Know why you want to network. Is it to raise your profile, create new opportunities, build alliances or just to be well informed? When you are clear, you do it well.
Be subtle. Great networkers are rarely considered as such, but as interesting and interested individuals.
Keep abreast of current affairs. It helps to generate interesting conversation and gives the impression you are on top of things. The same applies to what is going on in your business for internal networking.
Do your research. Asking someone if they know a company well and being greeted with the reply 'I used to be their chairman' is more than a little embarrassing.
Say more than just your name when introducing yourself. Add something to help the other person continue the conversation and build a connection.
Ask questions. People are more engaged when they are talking and being listened to. Proper interaction also provides an opportunity to spot mutual interests.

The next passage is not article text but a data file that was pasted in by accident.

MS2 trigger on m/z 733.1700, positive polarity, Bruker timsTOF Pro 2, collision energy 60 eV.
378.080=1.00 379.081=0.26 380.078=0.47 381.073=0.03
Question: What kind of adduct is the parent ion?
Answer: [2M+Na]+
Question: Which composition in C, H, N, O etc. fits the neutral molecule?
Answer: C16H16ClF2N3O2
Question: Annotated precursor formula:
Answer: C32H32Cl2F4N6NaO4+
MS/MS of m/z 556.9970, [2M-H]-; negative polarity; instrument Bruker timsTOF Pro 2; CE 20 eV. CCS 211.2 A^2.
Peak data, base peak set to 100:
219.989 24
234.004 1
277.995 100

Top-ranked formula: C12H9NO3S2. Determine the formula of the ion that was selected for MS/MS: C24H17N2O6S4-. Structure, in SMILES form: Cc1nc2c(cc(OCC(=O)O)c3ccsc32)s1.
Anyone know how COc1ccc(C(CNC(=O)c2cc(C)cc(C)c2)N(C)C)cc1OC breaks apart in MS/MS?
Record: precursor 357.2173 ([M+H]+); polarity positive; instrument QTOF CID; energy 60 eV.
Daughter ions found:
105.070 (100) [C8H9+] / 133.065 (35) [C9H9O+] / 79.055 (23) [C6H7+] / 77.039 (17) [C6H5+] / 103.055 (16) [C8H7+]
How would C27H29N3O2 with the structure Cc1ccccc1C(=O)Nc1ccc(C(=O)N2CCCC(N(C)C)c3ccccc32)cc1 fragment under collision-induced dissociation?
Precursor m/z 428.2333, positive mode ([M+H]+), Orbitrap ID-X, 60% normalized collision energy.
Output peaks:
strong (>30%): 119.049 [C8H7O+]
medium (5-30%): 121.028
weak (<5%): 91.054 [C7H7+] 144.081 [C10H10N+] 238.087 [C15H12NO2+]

Bide your time. Hold off on your critical question (or favour) till you're sure the relationship is good enough. If you've built rapport there are sure to be other chances.
Follow up. This is where supposed natural networkers fall down. Do whatever you've committed to doing; send a follow-up e-mail, invite them to a suitable event, and refer back to the conversations that you have had.
Keep trying. The more you practise, the better at networking you become and the easier it is. The knowledge economy is being replaced with the networked economy. If you want job security or a meteoric career, building effective networks is a great way to achieve them.